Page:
Particularly in light of this strategic flux, Washington must be extremely concerned about Khan’s extraordinary success at foiling the army’s (and current government’s) attempts to lock him and his politics down since his short-lived arrest on May 9.

Protests across large parts of Pakistan, including its capital Islamabad and nerve-centre Lahore, made it clear that Khan had the overwhelming support of the people at large in Pakistan. The Supreme Court, too, backed him. And Khan himself proved to be a master strategist and public communicator par excellence, adept at narrativising.

ALSO READ: Dismay to elation—emotions swirl as Kashmiris watch Pakistan

Within a day of his arrest, he had won the communication war, positioning himself as the popular democrat who was being hounded for demanding elections, pitted against a cruel, heartless military-led regime that was not above assaulting women activists. The writing was on the wall: the future was Khan’s as long as he remained alive and in the public eye.

Khan stated in a video in the early hours of Saturday morning that 7,500 members of his party, including its entire leadership, had been locked up, that anyone was arbitrarily labelled ‘wanted,’ and that security personnel had destroyed and stolen things from homes they entered.

What makes all this particularly challenging for the US is that, around the world, the US presents itself as a champion of democracy, often making that its reason for intervening in other countries. But, jarringly, at least two prominent journalists have been abducted, evidently by those in power in Pakistan – and an investigative journalist was assassinated, reportedly after `brutal torture,’ abroad last year.

ALSO READ: Could a shadow cold war be at play in Pakistan’s turmoil?

Being seen as backing those engaged in brutality against a widely perceived champion of democracy, and independent media, would undermine the West’s credibility around the world – even domestically. It might prove politically costly for a Democratic regime in the White House.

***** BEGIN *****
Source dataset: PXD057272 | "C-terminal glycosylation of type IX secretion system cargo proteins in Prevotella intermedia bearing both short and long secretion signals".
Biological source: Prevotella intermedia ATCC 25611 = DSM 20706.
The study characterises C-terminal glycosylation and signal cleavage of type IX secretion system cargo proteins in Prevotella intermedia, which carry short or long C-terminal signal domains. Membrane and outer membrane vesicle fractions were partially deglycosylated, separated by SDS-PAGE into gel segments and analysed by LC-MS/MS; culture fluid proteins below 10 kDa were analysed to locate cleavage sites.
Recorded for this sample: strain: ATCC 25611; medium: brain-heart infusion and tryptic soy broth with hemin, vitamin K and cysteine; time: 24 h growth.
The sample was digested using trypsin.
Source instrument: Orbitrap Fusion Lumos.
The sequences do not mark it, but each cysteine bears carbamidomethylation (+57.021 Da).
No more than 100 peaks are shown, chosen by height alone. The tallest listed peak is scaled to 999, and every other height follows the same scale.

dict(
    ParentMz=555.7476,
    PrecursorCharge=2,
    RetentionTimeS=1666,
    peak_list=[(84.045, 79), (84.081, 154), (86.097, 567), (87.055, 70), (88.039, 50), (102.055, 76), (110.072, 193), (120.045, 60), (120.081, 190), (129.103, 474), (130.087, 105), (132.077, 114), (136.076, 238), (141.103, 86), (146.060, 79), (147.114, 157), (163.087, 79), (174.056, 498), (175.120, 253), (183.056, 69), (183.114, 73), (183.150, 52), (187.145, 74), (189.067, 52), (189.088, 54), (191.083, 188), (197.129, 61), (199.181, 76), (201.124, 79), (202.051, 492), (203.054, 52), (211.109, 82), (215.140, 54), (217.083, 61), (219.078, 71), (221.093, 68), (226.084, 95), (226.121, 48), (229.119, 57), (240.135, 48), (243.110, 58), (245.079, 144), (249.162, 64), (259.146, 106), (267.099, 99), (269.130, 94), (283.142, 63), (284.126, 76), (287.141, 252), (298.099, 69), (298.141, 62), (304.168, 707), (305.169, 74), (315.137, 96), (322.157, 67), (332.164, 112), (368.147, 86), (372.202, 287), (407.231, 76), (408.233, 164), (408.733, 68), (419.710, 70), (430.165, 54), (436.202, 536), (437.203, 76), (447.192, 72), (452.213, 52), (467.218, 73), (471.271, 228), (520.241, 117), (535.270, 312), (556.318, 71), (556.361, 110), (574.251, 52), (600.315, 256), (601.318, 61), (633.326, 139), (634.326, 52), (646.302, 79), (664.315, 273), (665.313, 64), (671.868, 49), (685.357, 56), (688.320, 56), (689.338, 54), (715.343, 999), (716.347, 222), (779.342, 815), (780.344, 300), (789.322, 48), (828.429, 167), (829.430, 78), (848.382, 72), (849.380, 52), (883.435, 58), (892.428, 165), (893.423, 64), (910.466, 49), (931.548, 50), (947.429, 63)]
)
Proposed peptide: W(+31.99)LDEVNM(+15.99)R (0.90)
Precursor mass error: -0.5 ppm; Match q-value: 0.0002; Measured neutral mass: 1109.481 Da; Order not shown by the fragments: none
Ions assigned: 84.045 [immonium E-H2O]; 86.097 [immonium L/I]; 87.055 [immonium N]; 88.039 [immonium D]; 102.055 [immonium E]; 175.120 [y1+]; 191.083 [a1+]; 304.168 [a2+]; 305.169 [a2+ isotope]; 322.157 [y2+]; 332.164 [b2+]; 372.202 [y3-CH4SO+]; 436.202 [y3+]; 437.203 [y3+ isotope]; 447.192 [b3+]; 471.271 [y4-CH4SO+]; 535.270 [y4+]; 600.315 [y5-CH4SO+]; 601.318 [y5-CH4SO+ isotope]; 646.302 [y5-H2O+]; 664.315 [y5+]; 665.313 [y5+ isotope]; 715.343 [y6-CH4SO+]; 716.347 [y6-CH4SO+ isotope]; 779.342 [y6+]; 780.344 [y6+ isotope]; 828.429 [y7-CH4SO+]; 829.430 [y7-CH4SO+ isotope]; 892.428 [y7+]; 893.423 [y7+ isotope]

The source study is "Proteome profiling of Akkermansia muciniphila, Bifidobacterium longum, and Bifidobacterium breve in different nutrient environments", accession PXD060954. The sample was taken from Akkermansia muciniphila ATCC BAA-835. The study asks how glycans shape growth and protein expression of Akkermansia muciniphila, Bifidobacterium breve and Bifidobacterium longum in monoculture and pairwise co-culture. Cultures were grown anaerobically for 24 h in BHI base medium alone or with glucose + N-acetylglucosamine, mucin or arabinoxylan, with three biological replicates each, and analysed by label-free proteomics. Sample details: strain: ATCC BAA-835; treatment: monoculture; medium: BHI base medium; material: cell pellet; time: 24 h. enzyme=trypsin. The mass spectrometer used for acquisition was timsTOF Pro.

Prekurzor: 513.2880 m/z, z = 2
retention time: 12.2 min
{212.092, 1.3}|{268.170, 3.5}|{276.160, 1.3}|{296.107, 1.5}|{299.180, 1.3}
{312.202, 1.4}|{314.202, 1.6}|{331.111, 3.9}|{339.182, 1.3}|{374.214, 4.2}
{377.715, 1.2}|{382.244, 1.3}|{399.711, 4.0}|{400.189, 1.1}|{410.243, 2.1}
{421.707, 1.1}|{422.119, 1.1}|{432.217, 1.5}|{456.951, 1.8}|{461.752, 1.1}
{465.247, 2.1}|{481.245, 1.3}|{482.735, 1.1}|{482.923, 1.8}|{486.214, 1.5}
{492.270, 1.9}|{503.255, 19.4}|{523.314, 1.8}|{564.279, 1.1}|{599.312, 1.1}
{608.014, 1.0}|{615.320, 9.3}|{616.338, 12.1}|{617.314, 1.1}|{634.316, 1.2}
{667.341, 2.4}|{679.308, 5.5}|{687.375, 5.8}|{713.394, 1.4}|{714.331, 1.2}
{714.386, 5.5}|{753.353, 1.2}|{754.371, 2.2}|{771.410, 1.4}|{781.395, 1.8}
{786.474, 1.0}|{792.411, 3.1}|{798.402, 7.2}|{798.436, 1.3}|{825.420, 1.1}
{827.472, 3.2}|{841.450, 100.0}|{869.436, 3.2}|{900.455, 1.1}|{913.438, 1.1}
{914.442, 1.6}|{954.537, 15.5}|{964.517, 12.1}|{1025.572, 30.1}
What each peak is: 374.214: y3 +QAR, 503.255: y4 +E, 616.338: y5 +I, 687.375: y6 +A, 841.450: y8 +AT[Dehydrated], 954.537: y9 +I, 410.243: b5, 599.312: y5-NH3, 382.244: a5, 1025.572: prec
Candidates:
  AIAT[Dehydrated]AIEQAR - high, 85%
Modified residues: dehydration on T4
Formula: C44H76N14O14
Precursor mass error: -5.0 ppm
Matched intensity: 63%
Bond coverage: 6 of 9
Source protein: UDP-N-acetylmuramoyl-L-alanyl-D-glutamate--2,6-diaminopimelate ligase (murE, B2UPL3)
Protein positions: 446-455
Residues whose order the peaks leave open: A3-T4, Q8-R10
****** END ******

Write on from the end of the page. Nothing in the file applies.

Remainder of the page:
Strategists may have assessed that, unless Khan was killed, he was bound to win power sooner or later. But, whether he won or was killed, the anti-US sentiment was bound to reach a crescendo, not only in Pakistan but elsewhere too.

Covert negotiations?
There is evidence on social media that Pakistanis based in North America have had long conversations with Khan over the past few days. One wonders if overtures have been made and if a covert accommodation might have been proposed for the US to switch its support to a potentially more amenable Khan.

ALSO READ: How deeply is Pakistan’s army divided over Imran Khan imbroglio?

Khalilzad’s tweets targeted Munir by name, rather than the army or the incumbent government. Getting the army chief to hand over the reins to another officer could possibly be part of a road map for Imran to return to power, perhaps with changed geo-strategic alignments.

If that is indeed in the works, dealmakers should keep in mind Khan’s propensity to chart an independent course once he achieves an objective. Many observers believe that he went against the army after it helped bring him to power.

David Devadas is a journalist and security, politics and geopolitics analyst
Disclaimer: Views expressed above are the author’s own

Also Read Story

Bibhav Kumar, Kejriwal’s aide, sent to 4-day custody in Maliwal case

World Schizophrenia Day 2024: Reasons and Treatment

Pune Porsche crash: Teen’s bail revoked, adult trial ordered

Delhi braces for intense 2024 Lok Sabha battle